Pres. Aquino: Philippine planes to fly airlanes over South China Sea

Chinese military drove away US Navy plane

1774 map of the Philippine Islands depicting Scarborough Shoal as Panacot Shoal (C. C. Attribution-ShareAlike License)

Insisting it had sovereign rights to waters, maritime structures and airspace above the South China Sea, the Chinese military on Friday, May 22, 2015,  drove away with radio warnings a US Navy P-8 Poseidon surveillance plane from the airspace above the disputed land area. Relative to this recent move above, China had manifested increasingly bullying actions to assert its claims, had spawned so much alarm in recent years.

Philippine reaction

Pres. Aquino said on Monday, May 25, 2015 that Philippine aircrafts both military and commercial will fly over the contested areas in the South China Sea even with the Chinese warnings over the airspace. The President told reporters: “We will still fly the routes that we fly based on the international law from the various conventions we entered into.”

South China Sea area is China

China is doing land reclamation works in the Spratlys, located near Vietnam and the Philippines, building airstrips and other military facilities. The Spratlys, about a thousand kilometres (620 miles) from China, are one of the most important archipelagos in the sea.

To defend

Aquino said the Philippines would not give up its territory to China, asserting, “We will still exercise our rights over our exclusive economic zone. Bottom line is, it has to be clear, we will defend our rights to the best of our abilities.” Aquino said the Philippines was working on the issue with the United States, but declined to elaborate.

Other claimants

Vietnam, Malaysia, Brunei and Taiwan also have claims to parts of the South China Sea.

Military and commercial planes still to use contested airspace

Military planes have flown over the sea, according to Philippine Air Force spokesman Colonel Enrico Canaya, and local carriers have likewise flown over parts of the considered international airlanes, according to the Philippie Civil Aviation Authority.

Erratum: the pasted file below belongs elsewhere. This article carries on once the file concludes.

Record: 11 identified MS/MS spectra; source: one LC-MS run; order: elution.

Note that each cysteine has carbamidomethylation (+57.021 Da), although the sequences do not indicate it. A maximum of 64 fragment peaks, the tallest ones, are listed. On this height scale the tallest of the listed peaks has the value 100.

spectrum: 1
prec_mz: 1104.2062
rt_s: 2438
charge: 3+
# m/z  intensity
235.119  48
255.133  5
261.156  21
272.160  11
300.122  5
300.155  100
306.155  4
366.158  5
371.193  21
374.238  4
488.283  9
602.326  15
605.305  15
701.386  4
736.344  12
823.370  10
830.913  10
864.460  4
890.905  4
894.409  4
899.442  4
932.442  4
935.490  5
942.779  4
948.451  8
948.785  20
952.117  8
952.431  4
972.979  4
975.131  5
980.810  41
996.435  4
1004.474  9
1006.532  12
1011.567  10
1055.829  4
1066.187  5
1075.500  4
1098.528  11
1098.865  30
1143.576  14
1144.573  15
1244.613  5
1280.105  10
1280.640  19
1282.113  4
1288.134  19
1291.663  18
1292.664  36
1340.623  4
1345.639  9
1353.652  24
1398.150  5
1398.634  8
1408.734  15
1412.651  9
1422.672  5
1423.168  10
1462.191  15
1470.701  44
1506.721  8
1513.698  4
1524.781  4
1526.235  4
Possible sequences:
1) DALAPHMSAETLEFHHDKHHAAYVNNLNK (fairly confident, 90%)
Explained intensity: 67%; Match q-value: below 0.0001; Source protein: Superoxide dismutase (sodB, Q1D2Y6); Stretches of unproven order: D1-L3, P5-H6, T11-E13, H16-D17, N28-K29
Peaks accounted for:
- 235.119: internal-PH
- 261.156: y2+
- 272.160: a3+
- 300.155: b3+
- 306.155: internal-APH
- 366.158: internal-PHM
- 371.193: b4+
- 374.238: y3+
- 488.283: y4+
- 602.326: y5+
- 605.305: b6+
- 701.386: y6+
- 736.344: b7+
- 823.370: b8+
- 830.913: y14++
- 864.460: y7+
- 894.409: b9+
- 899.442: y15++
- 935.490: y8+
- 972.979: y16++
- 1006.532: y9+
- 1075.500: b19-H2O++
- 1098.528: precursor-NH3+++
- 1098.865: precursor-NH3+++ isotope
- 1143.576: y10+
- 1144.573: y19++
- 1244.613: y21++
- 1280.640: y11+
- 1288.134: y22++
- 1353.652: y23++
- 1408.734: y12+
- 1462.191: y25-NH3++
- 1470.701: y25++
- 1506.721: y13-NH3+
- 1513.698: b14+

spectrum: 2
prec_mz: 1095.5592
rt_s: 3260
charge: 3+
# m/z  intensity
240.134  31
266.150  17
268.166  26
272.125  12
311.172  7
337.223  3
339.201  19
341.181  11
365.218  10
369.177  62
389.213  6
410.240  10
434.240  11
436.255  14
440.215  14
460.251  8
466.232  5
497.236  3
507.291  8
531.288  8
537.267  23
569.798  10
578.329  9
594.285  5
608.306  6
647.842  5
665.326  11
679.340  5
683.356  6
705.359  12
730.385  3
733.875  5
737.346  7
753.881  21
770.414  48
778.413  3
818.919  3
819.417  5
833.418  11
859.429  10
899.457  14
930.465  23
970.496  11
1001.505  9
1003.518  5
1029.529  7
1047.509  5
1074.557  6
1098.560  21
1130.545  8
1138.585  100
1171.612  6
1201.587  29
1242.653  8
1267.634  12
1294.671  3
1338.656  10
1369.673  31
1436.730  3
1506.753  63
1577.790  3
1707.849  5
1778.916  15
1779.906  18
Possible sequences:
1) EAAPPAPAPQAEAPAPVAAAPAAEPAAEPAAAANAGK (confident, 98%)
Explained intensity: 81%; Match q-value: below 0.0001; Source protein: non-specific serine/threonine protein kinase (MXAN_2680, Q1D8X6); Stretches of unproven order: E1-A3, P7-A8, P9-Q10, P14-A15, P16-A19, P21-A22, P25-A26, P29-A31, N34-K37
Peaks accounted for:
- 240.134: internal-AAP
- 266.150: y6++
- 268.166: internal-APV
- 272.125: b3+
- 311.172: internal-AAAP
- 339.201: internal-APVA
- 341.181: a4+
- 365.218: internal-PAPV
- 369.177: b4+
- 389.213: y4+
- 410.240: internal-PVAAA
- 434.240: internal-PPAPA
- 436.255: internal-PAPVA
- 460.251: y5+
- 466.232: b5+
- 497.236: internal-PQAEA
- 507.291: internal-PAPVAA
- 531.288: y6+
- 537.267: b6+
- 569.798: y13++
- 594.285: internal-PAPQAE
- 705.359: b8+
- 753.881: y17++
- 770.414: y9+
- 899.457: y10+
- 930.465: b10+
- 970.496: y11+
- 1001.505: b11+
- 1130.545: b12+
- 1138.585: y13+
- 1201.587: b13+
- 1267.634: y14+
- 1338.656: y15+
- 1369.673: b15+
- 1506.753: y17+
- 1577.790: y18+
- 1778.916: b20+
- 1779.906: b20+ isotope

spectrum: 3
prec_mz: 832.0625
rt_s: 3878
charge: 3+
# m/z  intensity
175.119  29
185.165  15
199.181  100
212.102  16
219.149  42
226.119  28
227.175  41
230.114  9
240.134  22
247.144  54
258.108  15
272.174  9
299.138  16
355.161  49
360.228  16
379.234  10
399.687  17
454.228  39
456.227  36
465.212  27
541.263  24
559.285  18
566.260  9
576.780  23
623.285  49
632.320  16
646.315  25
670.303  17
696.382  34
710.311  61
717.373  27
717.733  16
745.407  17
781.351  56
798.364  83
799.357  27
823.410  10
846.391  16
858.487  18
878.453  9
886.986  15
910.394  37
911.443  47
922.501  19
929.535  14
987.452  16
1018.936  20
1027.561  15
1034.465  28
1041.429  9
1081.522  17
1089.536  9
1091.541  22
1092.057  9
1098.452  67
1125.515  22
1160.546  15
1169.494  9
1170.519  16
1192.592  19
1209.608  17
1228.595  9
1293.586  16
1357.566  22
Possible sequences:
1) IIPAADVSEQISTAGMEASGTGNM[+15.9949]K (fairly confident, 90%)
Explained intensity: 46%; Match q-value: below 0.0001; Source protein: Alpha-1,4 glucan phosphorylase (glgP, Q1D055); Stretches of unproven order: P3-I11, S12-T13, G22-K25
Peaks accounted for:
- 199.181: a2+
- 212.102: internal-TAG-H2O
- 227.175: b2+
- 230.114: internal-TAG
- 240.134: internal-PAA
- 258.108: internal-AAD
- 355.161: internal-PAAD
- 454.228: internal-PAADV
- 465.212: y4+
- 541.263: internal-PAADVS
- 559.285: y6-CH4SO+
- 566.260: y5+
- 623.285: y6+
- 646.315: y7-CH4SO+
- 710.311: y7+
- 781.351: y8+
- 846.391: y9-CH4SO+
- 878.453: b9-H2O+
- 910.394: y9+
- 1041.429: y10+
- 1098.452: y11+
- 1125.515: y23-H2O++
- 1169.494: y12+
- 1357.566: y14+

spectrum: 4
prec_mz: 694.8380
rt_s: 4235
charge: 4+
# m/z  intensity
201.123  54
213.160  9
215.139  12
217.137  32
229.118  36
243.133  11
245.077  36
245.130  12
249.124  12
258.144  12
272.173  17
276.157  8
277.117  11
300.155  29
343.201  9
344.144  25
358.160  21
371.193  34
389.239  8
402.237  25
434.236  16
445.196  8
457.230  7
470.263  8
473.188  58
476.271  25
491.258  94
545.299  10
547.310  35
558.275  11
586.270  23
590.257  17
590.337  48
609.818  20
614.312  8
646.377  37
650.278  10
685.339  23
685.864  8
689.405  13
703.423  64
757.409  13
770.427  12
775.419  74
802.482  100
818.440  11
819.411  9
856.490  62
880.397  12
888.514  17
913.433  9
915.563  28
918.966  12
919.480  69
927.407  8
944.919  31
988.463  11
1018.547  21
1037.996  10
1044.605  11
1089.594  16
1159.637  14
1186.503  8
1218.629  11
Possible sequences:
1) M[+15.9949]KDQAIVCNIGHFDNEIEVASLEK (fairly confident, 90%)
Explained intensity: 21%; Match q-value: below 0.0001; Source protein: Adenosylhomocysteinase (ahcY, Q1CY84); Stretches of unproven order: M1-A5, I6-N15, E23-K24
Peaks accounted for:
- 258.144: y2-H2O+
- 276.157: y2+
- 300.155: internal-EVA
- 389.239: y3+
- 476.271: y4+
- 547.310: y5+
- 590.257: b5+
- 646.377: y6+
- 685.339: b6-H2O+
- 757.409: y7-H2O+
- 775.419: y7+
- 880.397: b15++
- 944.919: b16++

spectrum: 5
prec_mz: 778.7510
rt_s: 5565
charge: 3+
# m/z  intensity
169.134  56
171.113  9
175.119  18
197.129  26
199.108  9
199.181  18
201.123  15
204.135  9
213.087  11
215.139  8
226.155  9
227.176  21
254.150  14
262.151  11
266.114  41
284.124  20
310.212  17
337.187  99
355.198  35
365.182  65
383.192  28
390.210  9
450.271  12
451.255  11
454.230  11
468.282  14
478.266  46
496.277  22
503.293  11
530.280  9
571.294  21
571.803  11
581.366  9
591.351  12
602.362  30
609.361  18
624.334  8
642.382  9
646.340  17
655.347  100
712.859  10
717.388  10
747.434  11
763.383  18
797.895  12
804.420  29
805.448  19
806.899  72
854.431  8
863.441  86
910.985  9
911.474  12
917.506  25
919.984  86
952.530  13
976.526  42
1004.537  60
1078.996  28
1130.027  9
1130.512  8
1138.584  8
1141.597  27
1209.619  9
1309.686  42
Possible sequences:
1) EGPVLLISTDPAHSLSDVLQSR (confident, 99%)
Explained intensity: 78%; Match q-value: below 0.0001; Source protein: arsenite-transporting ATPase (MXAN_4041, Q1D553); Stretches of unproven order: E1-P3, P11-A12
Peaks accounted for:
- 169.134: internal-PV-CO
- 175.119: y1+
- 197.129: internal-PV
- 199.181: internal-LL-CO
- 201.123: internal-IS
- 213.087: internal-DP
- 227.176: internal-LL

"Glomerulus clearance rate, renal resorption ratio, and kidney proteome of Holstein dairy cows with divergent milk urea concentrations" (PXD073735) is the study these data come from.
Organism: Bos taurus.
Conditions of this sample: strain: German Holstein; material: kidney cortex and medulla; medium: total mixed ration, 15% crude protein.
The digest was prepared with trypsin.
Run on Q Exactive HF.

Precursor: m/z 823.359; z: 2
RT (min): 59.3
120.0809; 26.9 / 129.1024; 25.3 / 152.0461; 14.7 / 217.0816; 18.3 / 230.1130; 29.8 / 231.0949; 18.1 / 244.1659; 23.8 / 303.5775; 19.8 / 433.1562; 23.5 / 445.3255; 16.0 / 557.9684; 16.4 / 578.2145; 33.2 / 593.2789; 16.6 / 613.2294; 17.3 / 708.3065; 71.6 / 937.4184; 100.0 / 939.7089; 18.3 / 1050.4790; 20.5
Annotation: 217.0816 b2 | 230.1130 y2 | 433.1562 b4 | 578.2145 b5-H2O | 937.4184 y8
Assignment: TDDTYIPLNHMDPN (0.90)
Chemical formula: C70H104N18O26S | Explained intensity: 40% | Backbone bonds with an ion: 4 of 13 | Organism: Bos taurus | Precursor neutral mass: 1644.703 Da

Close Encounters

According to (Wall Street Journal) in its online report dated May 12, 2015, U.S. ships and aircraft have had close encounters with Chinese counterparts, troubles stemming over China’s territorial claims, to wit:

  • A Chinese fighter intercepted a US Navy maritime patrol aircraft that was flying in international airspace about 135 miles east of Hainan Island. This move made in Aug. 2014 was considered dangerous by the US officials.
  • Two B-52 bombers were flown over disputed islands in the East China Sea by the U.S. on Nov. 2013 to contest Beijing’s air identification zone.
  • The Cowpens, a US Navy cruiser, located some distance from China’s aircraft carrier in the South China sea was forced to change course to avoid a collision on Dec. 2013 because of a Chinese ship that was blocking the way.
  • A U.S. Navy surveillance ship in the South China Sea in a disputed area was force to take evasive steps when on March 2009 Chinese government and military ships cordoned it.  Next day the US Navy ship returned protected by a guided missile destroyer.
  • Chinese on May 2003 used fishing boats to do collision movement on the same U.S. Navy survey ship that figured in the 2001 incident, resulting in damage.
  • A U.S. Navy electronic surveillance aircraft near China’s Hainan Island in the South China Sea was force to make an emergency landing on April 2001, after a Chinese fighter collides with it.
  • China demands a U.S. Navy survey ship out of waters in the Yellow Sea on March 2001, claiming a violation of its exclusive economic zone. The U.S. made representation to dispute the claim, and the ship returned later to the Yellow Sea with an armed escort.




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